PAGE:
Figure 3

Using the example scenario in Figure 3, the total income of $78,600 is only slightly less than the $79,054 threshold when the OAS clawback kicks in.  In this case it may be best to take the extra funds required ($6,400) from a TFSA instead of from a RRIF so the clawback won’t be triggered.

Summary of Blog Parts 1 and 2: Finding the right balance between RRSPs and TFSAs

Here are three things to keep in mind:

  1. Look at what your current income is and what your future earnings expectations are and skew your current contributions accordingly. If you are young and have a low income you might want to make higher TFSA contributions. If you earn a large bonus one year you will probably want to contribute more to RRSPs.
  2. Understand what your minimum earnings are in order to be able to avail yourself of all personal tax credits available to you when you’re in retirement. This means ensuring your RRSPs are sufficient in size to take advantage of these credits.  (If you assume a 5% withdrawal rate from RRIF accounts, you can make a rough estimate of the minimum amount you’ll need to have in it in order to be able to use all the tax credits.)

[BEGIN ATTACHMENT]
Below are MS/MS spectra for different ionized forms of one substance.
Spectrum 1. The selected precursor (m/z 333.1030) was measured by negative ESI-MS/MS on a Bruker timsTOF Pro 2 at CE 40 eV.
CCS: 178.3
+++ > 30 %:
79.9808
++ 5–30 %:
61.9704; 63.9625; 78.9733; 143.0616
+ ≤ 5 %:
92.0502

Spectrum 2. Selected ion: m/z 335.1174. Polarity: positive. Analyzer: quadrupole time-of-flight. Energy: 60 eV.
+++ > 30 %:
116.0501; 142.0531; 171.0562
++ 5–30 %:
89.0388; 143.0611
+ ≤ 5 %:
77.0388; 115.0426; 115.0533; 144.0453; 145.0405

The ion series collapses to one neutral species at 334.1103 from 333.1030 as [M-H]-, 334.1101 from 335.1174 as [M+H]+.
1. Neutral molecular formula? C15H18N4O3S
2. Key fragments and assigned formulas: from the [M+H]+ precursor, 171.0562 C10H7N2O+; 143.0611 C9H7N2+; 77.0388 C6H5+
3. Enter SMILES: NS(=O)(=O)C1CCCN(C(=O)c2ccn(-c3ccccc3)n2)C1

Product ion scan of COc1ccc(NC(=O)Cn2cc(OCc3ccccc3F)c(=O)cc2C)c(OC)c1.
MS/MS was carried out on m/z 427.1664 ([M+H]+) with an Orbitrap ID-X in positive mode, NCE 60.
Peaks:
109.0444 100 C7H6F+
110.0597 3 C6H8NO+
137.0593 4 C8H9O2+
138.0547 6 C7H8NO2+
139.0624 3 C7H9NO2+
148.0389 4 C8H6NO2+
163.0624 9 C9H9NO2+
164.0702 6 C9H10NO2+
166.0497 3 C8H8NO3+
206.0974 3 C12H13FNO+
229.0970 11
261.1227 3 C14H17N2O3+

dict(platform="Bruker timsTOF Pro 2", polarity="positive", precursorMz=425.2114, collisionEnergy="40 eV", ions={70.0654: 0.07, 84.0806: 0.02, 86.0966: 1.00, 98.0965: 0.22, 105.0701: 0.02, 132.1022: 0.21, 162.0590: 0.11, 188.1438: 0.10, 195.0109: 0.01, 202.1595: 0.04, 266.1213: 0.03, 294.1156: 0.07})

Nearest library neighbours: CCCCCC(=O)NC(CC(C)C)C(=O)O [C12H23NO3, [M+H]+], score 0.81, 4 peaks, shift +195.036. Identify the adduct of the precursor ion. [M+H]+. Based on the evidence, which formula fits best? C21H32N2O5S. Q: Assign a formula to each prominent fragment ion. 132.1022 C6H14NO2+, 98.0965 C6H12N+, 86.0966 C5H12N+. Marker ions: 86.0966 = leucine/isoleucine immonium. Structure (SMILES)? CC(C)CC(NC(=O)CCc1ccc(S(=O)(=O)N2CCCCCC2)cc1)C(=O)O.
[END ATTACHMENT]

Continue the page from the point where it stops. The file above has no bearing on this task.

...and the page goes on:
3. Understand your likely income needs based on your lifestyle requirements. Consider how much income you have coming in that is fixed.  If, for example, you and/or your spouse have pensions you will already have fixed sources of income that are taxable.  You may therefore want to withdraw more from TFSAs to meet your lifestyle requirements.  Conversely, if you don’t have pensions, you may want to make higher RRSP withdrawals so you can ensure you have a minimum income.  You’ll always want to keep your tax rate low and withdraw from TFSAs when you need additional funds so you can minimize or avoid the OAS clawback.


Disclaimer: Please note that the information presented here is intended as general information only.  It reflects the thoughts and opinions of Logan Wealth Management and should not be construed as investment advice. Please consult your adviser to determine whether this information is applicable to your personal situation.